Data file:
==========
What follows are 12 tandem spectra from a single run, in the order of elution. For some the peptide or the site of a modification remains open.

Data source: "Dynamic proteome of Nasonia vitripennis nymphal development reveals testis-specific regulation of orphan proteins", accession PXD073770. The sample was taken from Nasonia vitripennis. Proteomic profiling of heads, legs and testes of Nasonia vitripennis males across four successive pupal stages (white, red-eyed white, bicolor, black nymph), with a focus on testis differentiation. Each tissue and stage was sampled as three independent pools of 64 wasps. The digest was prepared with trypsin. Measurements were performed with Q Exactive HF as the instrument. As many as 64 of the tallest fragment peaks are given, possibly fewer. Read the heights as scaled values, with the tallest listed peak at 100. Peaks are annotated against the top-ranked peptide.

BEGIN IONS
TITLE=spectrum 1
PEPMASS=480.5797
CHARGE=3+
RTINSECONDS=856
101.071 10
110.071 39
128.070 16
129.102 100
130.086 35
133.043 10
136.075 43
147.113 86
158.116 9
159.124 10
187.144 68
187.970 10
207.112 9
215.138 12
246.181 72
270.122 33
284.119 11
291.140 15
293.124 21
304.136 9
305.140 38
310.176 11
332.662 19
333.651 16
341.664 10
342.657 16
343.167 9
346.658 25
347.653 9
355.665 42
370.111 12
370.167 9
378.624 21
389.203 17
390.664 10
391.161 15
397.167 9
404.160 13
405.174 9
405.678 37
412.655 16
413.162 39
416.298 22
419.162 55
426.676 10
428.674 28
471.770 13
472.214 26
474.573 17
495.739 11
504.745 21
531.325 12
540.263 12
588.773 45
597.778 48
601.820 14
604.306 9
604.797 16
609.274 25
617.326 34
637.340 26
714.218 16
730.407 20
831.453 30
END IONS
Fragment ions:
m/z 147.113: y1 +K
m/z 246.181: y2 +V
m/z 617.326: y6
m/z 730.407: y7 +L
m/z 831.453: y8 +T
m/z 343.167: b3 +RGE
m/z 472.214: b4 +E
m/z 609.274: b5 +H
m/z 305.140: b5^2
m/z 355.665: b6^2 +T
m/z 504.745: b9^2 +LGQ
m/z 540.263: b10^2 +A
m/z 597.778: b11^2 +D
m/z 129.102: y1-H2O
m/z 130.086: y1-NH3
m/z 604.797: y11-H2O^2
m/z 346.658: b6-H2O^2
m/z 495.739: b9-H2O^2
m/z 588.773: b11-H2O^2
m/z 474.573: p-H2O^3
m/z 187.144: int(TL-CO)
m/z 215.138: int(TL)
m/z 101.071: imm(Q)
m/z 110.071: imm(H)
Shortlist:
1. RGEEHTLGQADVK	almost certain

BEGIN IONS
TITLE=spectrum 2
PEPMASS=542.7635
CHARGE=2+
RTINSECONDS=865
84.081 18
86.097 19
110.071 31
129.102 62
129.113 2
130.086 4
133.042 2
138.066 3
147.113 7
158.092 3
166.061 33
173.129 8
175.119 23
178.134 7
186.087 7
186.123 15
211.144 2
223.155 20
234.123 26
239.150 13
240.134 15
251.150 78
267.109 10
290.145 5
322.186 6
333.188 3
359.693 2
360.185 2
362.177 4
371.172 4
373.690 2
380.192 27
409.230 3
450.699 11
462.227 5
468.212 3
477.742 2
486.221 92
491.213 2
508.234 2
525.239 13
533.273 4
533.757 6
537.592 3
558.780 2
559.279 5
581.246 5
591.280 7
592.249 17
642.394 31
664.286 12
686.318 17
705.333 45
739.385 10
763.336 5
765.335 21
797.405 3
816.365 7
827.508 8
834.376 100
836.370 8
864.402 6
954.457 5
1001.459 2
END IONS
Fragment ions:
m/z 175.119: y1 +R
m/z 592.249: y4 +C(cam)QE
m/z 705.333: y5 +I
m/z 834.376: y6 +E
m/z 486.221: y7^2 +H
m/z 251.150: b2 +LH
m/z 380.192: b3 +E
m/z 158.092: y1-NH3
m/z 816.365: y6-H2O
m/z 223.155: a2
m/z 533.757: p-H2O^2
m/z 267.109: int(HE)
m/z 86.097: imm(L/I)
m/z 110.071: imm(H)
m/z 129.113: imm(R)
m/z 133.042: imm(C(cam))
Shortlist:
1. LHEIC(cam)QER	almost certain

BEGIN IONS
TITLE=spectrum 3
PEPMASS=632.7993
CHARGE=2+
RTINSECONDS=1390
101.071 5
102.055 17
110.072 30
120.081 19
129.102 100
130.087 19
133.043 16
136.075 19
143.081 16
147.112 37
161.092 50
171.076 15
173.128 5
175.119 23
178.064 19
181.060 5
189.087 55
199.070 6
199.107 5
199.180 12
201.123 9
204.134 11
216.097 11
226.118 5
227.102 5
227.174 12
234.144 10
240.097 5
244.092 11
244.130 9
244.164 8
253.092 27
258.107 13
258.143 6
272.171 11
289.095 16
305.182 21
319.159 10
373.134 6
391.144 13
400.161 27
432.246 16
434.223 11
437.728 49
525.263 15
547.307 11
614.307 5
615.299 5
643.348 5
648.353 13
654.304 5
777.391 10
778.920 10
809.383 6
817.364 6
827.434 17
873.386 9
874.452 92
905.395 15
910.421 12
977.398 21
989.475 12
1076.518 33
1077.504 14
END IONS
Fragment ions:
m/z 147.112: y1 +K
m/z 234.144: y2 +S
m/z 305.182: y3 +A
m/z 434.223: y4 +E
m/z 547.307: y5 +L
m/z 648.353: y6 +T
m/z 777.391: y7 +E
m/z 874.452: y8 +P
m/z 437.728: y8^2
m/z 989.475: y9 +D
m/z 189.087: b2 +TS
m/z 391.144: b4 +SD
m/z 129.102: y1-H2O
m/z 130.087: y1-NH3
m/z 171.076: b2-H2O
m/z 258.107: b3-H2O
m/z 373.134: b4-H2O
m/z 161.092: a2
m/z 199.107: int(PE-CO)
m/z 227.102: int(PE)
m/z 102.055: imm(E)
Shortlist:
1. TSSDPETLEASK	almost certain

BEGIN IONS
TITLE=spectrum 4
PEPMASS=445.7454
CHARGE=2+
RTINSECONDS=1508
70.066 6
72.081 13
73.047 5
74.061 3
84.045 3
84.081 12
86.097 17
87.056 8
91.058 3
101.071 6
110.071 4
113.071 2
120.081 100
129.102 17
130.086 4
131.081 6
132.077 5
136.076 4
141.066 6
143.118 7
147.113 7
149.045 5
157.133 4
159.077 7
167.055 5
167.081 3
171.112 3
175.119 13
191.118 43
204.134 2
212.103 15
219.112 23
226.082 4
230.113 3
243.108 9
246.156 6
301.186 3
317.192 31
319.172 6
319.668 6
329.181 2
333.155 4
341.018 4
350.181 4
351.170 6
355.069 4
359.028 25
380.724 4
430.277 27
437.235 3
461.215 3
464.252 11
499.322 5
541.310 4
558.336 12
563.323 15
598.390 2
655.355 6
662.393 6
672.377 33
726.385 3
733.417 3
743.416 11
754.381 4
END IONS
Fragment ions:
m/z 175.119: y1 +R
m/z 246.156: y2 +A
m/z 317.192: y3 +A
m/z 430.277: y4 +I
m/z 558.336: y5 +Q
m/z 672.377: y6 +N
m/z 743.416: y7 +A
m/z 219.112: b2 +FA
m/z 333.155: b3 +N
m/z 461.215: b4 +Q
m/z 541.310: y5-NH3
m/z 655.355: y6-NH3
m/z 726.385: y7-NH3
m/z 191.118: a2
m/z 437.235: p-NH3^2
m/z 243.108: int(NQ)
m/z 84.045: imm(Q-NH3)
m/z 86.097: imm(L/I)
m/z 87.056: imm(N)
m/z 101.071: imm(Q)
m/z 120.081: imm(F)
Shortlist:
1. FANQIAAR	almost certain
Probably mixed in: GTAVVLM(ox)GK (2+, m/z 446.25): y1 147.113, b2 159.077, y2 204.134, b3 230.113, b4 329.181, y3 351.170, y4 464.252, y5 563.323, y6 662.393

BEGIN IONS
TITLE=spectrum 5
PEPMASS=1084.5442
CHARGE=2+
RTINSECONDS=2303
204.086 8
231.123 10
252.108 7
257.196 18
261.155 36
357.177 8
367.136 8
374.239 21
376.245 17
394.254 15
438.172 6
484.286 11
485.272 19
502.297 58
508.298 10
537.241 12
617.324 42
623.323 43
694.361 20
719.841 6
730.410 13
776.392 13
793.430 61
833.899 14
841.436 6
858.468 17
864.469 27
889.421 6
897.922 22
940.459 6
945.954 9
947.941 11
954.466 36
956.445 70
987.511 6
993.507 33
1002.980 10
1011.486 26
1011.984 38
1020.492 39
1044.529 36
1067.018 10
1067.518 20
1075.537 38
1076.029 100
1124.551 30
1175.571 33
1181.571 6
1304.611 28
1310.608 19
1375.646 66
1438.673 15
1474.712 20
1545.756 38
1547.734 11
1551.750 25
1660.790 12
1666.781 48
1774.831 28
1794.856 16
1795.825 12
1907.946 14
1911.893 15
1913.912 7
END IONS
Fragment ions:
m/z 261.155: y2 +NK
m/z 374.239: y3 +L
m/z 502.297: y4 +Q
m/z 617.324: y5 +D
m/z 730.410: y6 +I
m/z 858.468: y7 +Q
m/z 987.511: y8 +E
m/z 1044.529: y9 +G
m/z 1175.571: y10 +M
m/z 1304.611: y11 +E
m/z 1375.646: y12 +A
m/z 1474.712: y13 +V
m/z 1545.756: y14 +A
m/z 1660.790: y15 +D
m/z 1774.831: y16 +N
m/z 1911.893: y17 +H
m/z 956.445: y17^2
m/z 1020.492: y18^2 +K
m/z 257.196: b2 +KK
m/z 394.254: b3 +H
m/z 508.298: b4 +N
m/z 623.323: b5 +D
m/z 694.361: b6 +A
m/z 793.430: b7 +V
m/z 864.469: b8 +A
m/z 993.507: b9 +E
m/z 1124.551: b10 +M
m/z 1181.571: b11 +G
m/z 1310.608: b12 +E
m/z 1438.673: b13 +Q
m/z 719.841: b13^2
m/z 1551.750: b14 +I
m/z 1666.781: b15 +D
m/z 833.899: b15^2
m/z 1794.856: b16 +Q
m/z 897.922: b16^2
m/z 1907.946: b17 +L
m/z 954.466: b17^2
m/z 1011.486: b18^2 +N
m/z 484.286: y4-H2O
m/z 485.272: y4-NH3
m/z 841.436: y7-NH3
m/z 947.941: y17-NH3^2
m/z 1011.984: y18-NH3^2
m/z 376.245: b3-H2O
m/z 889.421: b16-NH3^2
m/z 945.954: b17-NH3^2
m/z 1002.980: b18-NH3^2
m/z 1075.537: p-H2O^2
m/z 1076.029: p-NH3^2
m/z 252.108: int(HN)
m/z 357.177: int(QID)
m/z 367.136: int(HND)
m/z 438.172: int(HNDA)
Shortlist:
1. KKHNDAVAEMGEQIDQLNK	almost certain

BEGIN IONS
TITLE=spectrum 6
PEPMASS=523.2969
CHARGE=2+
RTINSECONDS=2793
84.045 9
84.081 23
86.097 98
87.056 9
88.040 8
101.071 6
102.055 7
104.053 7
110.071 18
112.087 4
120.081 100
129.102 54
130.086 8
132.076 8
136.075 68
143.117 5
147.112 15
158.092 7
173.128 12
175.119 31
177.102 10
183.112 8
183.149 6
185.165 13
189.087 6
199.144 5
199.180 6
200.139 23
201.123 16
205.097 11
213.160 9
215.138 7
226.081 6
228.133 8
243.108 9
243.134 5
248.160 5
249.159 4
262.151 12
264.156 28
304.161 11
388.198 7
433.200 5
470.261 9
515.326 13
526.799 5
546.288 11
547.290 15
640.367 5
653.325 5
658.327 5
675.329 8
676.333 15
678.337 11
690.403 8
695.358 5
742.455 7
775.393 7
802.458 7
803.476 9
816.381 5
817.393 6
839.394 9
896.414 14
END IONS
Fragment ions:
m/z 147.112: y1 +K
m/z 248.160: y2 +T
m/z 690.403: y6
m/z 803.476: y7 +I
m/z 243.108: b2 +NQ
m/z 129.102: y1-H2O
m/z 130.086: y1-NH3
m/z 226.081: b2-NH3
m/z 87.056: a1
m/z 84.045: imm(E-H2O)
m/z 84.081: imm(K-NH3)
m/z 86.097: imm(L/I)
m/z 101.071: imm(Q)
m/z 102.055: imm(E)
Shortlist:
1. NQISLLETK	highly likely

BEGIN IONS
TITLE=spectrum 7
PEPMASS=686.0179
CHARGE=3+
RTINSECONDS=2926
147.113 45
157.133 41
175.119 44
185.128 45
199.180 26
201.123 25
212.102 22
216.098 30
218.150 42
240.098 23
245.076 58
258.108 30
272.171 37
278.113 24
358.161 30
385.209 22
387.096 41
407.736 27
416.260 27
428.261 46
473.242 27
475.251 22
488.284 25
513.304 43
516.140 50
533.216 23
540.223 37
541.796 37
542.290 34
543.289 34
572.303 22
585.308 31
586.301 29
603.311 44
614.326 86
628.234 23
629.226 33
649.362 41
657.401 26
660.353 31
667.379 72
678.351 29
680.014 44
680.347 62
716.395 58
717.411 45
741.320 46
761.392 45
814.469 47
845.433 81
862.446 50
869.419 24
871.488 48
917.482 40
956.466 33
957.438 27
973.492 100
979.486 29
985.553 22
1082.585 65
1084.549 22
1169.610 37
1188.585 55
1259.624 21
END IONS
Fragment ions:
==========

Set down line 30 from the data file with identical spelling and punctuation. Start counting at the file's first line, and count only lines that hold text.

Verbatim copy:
332.662 19